We might not find a 1970s philosopher’s advice to be the most pragmatic in today’s job market, but we are also not the best at predicting what the job market will look like in five years, and even worse in our 10-year forecast.  Nevertheless, it is still possible to prepare students for future job markets AND pursue their hopes and dreams.

For more on how to create time during the day to let students personalize their education, check out this blog post.

For a better understanding of personalization, differentiation, and individualization, check out Barbara Bray’s chart here:

Be sure to share your personalized learning thoughts and adventures with us!

Adam Renfro

Adam was a classroom English teacher for ten years and began teaching online in 1998. He now works for the North Carolina Virtual Public School, the 2nd largest virtual school in the nation. Adam has blogged for Getting Smart since September of 2011.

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1 Comment

Barbara Bray

Thank you Adam for your post about personalizing personal learning plans and including our PDI (Personalization v Differentiation v Individualization) chart. We created and updated this chart for a reason -- to clear the confusion around the terms. The National Ed Tech plan explained that personalization was all about instruction. In doing that, the focus for Race to the Top and other major initiatives around "Personalized Learning" was put on the teacher once again. We wrote a post "Responsibility vs Accountability" mainly because teachers and schools are accountable to learners learning. []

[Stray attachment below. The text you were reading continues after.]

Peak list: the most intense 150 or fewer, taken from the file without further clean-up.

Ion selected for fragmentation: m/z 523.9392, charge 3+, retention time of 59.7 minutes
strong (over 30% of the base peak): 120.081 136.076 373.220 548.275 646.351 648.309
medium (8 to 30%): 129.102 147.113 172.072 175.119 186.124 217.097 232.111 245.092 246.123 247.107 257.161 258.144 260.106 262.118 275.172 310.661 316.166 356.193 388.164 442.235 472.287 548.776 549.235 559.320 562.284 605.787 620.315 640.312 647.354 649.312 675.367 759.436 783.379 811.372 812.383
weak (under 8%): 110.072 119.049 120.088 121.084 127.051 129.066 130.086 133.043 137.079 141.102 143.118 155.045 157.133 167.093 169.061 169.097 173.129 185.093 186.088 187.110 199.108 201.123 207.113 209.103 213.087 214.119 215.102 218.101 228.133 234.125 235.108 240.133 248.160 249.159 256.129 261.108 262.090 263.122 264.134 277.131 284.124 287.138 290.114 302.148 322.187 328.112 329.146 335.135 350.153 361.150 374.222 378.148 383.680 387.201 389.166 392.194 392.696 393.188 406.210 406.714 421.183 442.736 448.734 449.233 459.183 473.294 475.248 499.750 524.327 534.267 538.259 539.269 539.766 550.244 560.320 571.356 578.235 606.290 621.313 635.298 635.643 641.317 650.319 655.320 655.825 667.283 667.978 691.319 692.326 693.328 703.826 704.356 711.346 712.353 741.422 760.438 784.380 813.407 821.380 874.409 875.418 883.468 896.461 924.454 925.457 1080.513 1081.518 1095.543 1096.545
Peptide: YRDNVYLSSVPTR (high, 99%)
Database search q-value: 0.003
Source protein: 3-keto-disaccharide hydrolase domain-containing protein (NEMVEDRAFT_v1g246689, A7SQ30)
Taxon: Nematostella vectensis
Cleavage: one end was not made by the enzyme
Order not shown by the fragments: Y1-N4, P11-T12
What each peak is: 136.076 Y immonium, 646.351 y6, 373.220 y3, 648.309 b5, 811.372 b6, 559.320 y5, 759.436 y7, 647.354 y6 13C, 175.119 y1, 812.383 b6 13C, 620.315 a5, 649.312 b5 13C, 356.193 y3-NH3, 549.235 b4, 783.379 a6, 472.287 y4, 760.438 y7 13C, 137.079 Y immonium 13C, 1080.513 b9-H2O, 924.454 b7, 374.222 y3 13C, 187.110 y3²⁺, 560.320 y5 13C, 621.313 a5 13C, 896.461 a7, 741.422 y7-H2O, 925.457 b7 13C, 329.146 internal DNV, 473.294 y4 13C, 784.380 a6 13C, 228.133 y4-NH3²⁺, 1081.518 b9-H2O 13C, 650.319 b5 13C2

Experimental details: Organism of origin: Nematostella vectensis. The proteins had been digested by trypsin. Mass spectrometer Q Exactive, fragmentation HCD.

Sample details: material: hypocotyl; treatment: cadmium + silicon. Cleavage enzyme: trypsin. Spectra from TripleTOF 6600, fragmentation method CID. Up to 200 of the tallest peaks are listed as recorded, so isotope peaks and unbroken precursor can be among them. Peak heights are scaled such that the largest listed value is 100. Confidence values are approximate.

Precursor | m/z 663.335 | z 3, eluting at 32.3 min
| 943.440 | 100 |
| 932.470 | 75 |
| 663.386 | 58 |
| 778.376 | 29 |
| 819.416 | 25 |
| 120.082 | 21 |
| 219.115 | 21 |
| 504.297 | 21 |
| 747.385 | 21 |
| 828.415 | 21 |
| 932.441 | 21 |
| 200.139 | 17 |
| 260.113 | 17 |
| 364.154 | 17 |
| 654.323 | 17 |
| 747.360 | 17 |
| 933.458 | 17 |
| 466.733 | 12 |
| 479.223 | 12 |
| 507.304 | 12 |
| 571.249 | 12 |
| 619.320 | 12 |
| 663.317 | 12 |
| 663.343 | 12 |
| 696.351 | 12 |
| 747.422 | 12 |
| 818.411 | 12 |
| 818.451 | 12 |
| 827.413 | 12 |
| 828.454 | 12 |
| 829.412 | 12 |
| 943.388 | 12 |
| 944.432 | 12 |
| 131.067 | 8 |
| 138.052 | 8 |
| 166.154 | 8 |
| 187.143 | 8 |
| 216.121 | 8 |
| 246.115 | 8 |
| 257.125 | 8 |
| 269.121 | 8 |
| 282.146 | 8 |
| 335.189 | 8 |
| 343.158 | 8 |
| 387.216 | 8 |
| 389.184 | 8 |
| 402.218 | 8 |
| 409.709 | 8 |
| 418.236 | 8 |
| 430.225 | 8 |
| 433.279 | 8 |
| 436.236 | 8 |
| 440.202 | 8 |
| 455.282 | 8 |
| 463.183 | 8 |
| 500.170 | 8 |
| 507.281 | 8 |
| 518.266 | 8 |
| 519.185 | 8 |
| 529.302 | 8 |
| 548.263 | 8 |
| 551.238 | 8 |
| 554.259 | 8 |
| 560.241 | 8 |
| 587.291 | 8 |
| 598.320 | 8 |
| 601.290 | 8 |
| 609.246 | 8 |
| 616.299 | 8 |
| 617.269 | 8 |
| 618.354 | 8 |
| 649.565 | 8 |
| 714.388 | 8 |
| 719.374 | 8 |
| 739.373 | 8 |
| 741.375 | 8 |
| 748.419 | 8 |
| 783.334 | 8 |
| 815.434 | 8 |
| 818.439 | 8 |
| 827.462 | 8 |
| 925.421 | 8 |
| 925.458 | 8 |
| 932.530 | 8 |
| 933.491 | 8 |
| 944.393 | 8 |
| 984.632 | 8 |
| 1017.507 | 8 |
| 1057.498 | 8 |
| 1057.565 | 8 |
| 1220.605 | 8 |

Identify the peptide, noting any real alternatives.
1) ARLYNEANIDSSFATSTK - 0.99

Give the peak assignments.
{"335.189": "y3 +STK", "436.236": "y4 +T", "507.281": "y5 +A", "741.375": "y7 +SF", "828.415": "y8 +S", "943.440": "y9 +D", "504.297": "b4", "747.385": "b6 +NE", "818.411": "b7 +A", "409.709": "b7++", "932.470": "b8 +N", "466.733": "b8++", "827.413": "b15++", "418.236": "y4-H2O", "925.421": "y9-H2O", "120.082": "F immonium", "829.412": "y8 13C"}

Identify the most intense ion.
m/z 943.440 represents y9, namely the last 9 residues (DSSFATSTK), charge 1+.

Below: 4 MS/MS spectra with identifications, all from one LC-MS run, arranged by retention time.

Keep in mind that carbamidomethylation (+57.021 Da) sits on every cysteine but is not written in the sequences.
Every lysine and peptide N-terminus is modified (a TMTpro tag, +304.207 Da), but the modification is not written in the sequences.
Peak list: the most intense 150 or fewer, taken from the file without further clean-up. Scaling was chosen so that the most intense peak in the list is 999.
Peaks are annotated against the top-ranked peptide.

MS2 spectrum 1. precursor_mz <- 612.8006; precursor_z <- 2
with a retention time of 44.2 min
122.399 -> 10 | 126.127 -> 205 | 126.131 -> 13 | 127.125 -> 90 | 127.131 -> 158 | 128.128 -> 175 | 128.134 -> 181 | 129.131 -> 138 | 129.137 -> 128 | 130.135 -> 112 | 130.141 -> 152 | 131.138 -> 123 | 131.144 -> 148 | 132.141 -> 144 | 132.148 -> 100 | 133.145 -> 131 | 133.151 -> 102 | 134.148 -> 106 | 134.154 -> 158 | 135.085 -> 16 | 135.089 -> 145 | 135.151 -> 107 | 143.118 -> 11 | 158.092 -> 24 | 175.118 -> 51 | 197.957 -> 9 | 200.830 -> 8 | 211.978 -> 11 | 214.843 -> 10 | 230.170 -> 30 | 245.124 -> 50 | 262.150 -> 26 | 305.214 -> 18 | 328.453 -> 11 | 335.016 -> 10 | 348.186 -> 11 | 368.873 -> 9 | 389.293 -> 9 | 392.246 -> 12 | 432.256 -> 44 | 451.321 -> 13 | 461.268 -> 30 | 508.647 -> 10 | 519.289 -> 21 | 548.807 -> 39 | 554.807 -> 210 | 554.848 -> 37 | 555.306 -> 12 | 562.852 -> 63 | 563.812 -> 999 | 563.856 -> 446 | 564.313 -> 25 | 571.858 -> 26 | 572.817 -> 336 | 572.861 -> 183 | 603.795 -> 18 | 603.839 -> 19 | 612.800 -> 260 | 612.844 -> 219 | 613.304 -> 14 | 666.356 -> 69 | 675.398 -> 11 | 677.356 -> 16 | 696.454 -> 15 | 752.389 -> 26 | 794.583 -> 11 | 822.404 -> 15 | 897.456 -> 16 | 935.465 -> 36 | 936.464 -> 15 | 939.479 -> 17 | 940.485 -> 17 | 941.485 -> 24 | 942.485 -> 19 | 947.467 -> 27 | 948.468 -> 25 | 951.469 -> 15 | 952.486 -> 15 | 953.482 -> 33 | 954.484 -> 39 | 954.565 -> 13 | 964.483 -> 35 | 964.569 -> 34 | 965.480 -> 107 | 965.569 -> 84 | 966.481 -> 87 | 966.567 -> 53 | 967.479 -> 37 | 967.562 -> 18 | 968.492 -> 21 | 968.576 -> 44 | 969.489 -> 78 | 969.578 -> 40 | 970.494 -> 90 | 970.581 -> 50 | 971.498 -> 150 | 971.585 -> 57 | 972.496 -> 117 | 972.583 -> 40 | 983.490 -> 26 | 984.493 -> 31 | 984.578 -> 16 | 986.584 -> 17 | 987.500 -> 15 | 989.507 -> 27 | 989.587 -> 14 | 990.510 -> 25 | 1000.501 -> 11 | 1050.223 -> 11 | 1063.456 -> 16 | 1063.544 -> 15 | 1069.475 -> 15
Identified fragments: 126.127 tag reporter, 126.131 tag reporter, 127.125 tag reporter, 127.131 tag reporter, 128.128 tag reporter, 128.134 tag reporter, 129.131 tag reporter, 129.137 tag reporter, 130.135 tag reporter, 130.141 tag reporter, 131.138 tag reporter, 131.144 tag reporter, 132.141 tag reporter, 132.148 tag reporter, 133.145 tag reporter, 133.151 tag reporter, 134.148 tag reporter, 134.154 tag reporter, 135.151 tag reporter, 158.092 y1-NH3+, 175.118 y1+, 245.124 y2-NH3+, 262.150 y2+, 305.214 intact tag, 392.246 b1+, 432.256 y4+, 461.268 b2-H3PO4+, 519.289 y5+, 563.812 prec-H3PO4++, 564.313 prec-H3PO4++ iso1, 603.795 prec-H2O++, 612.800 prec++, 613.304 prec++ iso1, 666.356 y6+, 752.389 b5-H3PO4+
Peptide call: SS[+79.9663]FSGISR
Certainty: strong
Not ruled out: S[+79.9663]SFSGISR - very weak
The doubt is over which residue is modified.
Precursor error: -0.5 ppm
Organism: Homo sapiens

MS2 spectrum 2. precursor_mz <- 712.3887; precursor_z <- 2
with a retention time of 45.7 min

In working with schools around the country, we found that teachers have so many demands on them that there is no time for them or their learners to learn about learning or reflect on learning. If you ask kids today how they learn best, they probably are not able to tell you. It is not about putting a label or listing a learning style. It is about how they learn and process information. The issue in the US has been a focus on "one size fits all" curriculum and standardized tests for way too long. The curriculum teaches to the average. There is no average. So any learner who is at the extremes (gifted or learning challenged) miss out or fall behind. So the curriculum and learning strategies need to change. The environment needs to be more flexible. Like you shared with these eloquent learners, they want to learn, they want to express what they know, and we need to give them opportunities to shine.